Monday, April 6, 2009

A rose is a rose is (not) a rose

In several of my earlier blog entries, there was discussion as to whether words like "rose" have meanings, or are only references to things. Shakespeare thought they were only references to things when he wrote "A rose by any other name would smell as sweet". My conclusion to the contrary (based on "salt") has been given empirical evidence, as described in a story on National Public Radio[1].
Lera Boroditsky, an assistant psychology professor at Stanford University, had conducted experiments in which people were shown to be unconsciously affected by the language they spoke when they described things. In languages like German and Spanish that have "gender", each noun (unlike English) is either male, female, or neuter. However, languages aren't consistent with regard to the gender of any particular word. In German, the word for bridge is feminine, and in Spanish it is masculine. When test subjects were asked to provide words describing a picture of a bridge, the Germans came up with fragile, elegant, beautiful, peaceful, slender, and pretty, whereas the Spaniards came up with strong, dangerous, long, sturdy, big, and towering. Even when the test subjects were taught a completely made up language that had gender, they chose descriptions of things that matched the gender of the made up word for that thing.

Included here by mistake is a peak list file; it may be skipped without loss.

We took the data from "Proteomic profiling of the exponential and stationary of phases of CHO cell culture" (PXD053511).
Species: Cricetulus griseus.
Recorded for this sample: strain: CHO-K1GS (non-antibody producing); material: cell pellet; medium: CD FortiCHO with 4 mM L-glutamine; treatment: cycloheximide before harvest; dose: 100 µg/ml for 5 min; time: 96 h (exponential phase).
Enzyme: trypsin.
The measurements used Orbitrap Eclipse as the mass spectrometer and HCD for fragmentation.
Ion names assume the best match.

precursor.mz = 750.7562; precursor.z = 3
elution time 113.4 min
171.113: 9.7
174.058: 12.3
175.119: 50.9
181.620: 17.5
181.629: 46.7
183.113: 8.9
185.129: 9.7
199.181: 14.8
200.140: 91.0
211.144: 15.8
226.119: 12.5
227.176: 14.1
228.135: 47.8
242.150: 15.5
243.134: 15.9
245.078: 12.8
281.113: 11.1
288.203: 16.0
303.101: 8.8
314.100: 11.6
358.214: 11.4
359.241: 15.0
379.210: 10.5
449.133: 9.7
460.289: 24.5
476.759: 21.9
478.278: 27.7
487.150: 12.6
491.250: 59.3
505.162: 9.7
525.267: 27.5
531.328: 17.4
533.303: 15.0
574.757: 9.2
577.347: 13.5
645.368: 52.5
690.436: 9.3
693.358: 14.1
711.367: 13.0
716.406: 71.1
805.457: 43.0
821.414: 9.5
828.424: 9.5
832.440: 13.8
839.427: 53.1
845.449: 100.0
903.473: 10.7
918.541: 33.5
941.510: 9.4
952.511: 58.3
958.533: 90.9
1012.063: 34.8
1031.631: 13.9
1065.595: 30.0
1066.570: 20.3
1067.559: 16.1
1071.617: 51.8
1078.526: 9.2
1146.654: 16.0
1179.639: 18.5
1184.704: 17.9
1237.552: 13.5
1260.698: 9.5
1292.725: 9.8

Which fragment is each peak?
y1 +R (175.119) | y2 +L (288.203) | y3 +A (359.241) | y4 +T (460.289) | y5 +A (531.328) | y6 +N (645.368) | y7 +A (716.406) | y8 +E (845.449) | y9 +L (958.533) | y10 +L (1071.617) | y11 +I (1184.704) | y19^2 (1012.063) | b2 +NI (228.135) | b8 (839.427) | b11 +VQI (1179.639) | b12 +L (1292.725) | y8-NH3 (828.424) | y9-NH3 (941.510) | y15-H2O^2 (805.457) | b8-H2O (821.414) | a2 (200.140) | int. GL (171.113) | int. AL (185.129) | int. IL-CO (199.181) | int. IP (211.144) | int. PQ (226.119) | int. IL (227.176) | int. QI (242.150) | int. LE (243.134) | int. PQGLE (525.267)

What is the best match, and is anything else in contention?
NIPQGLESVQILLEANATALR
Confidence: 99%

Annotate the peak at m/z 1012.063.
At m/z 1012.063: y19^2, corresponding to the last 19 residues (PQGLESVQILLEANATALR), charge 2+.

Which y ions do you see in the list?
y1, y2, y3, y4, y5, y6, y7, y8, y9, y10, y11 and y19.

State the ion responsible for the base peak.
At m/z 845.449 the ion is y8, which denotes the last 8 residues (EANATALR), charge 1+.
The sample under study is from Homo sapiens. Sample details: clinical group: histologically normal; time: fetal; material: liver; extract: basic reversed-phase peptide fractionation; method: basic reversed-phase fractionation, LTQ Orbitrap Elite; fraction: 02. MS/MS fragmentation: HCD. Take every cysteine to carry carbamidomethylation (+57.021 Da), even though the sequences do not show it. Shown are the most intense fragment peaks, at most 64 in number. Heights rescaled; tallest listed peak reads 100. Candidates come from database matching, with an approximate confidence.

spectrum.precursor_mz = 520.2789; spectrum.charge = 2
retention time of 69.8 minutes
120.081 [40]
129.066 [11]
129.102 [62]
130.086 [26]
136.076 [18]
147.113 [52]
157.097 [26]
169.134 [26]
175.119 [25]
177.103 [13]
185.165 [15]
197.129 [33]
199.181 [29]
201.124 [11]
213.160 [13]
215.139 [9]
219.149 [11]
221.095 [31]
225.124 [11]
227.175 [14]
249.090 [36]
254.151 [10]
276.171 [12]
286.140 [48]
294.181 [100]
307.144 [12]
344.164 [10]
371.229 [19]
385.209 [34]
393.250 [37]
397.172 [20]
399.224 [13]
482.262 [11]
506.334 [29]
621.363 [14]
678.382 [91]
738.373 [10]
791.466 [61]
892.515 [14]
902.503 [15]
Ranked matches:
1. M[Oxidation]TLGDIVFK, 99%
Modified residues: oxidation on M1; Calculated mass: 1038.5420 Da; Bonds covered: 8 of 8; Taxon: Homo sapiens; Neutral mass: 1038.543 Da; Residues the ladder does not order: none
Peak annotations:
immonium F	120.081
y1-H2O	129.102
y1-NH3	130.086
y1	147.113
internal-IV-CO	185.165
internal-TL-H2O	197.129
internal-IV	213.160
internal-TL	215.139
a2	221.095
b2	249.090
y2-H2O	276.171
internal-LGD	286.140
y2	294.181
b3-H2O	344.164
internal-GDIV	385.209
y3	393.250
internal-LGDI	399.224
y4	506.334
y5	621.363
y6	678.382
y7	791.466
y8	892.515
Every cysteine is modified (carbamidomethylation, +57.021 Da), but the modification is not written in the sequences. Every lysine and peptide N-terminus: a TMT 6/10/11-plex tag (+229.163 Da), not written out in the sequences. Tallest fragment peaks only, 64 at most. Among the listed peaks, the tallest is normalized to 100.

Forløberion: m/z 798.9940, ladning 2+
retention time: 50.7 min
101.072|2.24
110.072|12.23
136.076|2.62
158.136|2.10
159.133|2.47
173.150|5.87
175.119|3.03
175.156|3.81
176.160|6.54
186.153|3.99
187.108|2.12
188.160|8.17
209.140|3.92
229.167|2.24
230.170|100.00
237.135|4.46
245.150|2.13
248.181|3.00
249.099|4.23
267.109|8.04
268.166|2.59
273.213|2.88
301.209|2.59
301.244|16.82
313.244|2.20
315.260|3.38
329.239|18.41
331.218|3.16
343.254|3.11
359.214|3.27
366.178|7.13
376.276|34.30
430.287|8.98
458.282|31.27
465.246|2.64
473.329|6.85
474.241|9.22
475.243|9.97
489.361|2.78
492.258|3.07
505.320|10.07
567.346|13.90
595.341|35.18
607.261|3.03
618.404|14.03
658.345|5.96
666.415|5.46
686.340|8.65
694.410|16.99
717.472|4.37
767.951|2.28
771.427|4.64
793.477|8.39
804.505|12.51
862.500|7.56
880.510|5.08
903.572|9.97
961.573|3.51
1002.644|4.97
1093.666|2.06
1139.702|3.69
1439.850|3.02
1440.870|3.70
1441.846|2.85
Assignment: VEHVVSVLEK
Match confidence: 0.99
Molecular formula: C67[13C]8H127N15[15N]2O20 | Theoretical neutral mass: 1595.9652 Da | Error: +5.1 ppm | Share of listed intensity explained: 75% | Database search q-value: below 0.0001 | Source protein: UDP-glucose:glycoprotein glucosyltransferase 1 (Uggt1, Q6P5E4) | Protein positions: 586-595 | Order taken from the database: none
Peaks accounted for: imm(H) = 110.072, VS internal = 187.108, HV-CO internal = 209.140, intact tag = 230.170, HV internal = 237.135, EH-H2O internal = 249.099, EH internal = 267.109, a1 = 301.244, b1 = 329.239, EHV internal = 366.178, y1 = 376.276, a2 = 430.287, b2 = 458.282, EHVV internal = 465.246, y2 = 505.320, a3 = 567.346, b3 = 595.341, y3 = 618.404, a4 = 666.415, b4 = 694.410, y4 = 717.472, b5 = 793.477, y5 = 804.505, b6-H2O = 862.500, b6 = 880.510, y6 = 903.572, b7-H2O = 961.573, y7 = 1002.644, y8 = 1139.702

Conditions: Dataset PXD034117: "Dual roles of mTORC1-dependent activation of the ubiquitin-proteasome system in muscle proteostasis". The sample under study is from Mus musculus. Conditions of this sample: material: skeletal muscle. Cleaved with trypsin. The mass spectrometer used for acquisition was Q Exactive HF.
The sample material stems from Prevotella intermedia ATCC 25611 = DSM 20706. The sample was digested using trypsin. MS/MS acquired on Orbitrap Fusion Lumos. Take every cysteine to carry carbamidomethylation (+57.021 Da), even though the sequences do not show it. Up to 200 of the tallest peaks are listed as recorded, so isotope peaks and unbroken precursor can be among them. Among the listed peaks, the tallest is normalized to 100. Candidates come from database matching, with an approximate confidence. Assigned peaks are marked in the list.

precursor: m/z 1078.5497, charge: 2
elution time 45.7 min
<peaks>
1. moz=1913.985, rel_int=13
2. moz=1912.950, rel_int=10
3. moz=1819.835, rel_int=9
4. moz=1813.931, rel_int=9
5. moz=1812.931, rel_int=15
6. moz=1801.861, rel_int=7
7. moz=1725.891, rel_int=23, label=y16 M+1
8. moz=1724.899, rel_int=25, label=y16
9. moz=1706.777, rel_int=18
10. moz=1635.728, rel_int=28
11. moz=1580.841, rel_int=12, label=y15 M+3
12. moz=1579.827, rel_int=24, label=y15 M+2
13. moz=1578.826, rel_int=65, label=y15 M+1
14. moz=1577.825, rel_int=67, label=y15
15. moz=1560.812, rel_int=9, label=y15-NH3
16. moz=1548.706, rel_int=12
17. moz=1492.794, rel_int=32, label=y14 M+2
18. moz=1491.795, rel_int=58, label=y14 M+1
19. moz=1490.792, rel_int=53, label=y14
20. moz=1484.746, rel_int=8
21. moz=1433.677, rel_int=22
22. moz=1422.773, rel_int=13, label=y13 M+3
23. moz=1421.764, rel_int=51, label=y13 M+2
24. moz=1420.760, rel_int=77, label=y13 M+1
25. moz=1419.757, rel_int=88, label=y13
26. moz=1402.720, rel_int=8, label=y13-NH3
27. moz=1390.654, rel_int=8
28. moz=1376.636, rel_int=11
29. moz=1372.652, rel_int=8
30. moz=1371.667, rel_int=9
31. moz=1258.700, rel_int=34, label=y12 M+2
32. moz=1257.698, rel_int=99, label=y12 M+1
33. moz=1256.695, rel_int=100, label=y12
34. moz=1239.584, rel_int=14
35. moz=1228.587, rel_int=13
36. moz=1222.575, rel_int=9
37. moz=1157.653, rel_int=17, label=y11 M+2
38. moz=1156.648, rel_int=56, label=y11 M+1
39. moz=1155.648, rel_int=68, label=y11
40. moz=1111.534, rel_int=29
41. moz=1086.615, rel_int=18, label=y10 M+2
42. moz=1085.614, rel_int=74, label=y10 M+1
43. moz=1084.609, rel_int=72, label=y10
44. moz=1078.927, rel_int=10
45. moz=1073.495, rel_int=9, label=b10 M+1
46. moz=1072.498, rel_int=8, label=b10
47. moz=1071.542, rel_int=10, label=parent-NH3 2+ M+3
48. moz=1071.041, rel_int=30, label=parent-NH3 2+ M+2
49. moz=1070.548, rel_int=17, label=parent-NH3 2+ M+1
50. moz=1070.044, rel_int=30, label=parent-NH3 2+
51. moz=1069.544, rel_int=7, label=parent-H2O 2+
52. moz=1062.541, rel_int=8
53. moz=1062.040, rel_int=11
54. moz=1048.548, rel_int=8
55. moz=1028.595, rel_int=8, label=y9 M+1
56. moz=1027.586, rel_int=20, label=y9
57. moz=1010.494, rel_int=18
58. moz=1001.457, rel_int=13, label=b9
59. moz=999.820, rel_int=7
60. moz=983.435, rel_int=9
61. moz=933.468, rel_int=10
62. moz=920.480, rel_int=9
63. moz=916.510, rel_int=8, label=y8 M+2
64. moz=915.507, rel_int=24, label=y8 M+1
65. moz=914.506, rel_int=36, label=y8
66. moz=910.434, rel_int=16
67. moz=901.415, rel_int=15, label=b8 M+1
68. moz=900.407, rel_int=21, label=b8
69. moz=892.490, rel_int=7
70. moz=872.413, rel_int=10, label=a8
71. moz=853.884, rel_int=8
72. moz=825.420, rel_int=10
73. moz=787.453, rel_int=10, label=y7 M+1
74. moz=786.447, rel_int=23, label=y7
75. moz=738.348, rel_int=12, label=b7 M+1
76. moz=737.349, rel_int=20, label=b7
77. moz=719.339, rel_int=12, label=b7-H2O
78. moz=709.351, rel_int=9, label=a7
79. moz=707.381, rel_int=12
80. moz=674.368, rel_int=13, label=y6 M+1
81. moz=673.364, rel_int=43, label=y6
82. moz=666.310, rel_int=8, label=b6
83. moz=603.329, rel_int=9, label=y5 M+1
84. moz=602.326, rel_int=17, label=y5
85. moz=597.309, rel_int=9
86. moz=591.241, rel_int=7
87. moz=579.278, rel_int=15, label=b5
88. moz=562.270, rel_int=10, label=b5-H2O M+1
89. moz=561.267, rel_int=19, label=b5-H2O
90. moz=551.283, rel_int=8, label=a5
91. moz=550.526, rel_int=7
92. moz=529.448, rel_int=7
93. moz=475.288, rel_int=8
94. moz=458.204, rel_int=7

So, when doing the business and technical analysis of systems, be aware of attached connotations and concept interrelationships before translating rich natural language words like Salary into antiseptic variable names like Foo.

[1] "Shakespeare Had Roses All Wrong", Robert Krulwich